Money intended for new buildings and services  at St Albans Hospital is being diverted to day-to-day operations as the West Herts Trust struggles to keep financially afloat.

There was tough questioning at the Trust’s Board meeting this week as officials explained that work intended for this year on a new surgical hub, endoscopy and a diagnostic centre is being delayed until next year at the earliest. Funds which are supposed to go towards buildings and equipment are being used to meet ‘revenue’ – running – costs.

The cash crisis shows that the Trust is very unlikely to be able both to afford the £1.1 bn plus tower block hospital on the Vicarage Road site at Watford and still run its services to a decent standard. The towering infirmary would waste huge sums of money because of the difficult site and the interference with everyday operation of the existing Hospital.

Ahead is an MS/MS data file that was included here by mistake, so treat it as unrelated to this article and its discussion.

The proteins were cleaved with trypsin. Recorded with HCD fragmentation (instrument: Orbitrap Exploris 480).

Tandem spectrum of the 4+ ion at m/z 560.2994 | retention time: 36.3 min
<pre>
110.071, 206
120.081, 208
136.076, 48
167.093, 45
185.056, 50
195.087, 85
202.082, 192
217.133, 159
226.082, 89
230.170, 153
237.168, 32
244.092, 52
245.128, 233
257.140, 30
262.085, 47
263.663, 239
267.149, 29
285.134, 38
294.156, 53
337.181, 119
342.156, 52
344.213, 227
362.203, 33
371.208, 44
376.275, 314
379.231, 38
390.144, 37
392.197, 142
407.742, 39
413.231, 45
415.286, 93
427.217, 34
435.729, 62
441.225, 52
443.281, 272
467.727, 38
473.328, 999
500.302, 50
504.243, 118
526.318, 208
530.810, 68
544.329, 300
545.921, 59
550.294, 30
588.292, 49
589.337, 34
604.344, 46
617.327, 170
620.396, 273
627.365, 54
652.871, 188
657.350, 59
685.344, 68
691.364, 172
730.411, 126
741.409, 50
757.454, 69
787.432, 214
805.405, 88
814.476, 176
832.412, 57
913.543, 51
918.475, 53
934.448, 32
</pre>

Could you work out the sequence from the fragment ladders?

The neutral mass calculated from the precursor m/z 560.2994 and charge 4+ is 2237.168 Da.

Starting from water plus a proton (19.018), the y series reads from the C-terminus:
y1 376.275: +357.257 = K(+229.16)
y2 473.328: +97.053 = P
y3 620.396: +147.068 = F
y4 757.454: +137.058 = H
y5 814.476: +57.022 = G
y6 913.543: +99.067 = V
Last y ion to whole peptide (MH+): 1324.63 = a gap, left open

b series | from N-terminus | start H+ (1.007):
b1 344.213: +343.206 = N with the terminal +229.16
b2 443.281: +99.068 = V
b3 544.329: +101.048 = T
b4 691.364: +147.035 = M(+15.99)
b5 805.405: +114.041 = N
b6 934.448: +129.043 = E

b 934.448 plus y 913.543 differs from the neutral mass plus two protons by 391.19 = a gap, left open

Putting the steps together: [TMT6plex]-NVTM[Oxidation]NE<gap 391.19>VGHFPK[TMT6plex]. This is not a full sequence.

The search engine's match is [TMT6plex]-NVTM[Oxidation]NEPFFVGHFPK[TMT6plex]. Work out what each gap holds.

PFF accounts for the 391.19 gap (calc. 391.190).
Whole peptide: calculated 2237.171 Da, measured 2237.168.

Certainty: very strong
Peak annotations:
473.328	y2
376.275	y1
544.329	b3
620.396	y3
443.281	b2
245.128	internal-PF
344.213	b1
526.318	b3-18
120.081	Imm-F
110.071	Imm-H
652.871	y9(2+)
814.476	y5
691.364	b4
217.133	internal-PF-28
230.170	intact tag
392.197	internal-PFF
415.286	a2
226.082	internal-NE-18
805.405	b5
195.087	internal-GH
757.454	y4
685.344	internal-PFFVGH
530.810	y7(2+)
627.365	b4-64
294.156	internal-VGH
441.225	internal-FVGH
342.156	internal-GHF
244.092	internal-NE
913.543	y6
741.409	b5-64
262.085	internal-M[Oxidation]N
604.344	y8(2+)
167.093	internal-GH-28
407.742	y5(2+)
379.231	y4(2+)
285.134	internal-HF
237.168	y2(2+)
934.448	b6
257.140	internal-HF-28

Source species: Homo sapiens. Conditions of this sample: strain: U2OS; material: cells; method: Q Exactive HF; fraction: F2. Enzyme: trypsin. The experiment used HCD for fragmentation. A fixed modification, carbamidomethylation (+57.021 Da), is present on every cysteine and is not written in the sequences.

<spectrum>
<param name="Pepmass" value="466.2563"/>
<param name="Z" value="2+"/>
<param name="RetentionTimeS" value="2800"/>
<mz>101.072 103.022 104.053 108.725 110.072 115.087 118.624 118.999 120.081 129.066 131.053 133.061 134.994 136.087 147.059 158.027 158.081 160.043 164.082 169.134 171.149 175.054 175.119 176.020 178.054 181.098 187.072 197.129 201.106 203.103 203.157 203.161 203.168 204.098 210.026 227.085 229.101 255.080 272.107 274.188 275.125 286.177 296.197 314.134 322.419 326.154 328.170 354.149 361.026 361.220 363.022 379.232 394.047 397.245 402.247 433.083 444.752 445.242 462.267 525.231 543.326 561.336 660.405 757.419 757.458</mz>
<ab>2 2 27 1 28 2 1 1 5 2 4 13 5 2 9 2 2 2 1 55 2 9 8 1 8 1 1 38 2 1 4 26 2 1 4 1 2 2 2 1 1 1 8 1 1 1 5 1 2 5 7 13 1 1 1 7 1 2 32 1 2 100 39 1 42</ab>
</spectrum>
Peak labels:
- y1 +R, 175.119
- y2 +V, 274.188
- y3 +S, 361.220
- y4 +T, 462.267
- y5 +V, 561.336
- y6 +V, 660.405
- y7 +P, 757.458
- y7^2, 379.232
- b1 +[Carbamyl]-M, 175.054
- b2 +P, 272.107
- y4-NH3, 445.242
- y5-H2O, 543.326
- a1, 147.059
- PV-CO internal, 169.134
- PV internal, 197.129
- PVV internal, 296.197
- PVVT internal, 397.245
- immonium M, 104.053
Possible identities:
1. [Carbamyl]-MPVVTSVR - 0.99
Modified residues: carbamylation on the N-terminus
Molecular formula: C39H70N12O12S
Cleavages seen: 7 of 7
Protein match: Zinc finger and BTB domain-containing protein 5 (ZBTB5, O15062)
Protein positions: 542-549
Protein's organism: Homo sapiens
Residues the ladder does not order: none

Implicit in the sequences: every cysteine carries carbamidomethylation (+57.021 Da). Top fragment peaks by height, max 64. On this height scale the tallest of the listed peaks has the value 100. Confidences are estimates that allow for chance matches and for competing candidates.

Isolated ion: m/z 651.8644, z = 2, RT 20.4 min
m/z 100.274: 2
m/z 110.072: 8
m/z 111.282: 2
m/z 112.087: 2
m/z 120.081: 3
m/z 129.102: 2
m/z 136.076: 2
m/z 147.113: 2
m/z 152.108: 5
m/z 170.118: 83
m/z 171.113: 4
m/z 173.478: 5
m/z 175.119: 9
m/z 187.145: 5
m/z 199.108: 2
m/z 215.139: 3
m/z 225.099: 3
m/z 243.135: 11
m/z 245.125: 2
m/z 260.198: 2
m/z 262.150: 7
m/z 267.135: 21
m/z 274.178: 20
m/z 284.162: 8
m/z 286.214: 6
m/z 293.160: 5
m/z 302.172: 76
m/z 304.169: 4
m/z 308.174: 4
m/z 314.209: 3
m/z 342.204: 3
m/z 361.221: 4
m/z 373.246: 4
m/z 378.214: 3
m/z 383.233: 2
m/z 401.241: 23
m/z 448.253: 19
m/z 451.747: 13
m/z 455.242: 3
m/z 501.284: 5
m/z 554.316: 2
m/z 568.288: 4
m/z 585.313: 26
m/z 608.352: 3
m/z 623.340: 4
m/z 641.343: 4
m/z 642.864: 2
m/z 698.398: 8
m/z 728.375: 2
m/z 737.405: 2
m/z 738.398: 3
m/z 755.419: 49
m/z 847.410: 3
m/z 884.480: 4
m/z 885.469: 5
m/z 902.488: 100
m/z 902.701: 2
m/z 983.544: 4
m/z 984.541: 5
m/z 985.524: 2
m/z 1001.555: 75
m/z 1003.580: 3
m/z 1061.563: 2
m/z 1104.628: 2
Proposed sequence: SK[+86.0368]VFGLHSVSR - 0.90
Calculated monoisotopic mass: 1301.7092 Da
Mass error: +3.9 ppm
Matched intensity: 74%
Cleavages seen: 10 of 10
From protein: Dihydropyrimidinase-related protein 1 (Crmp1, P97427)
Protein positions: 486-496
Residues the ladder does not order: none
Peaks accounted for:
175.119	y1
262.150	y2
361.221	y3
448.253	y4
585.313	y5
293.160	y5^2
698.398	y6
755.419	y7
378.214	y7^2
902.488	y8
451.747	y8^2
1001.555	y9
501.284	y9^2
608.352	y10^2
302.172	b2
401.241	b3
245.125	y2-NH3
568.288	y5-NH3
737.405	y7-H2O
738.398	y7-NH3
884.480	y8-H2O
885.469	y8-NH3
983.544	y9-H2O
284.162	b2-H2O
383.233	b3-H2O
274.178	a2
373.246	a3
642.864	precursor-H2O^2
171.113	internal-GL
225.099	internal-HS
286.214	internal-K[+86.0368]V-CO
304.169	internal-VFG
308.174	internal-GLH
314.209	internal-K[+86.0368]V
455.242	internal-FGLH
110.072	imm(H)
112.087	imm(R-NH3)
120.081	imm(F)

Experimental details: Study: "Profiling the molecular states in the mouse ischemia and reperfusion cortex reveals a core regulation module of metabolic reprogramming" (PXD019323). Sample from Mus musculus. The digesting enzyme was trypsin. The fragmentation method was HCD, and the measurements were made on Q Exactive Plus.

The Trust faces a likely deficit of at least £22m this financial year as senior management pleas to cut spending fail to make a difference across the organisation.  Patient demands on the main clinical departments have led to stubborn deficits in the year to date. The Surgery Division’s costs are £4.8m higher than planned, Medicine Division’s costs are £6.8m above budget, and Emergency Division’s costs are £3.8m above budget.

With winter on the way, these figures could easily get worse.

Faced with deficits like this in other big hospital trusts in Herts and West Essex, the regional supervisory body, the ICS, is demanding even tighter controls over spending.

The result could be that the local West Herts Trust loses some of its independence.

We may be fed up with the Trust’s performance and bias towards Watford General – but the risk is that an even more remote and unaccountable body could end up running our health services.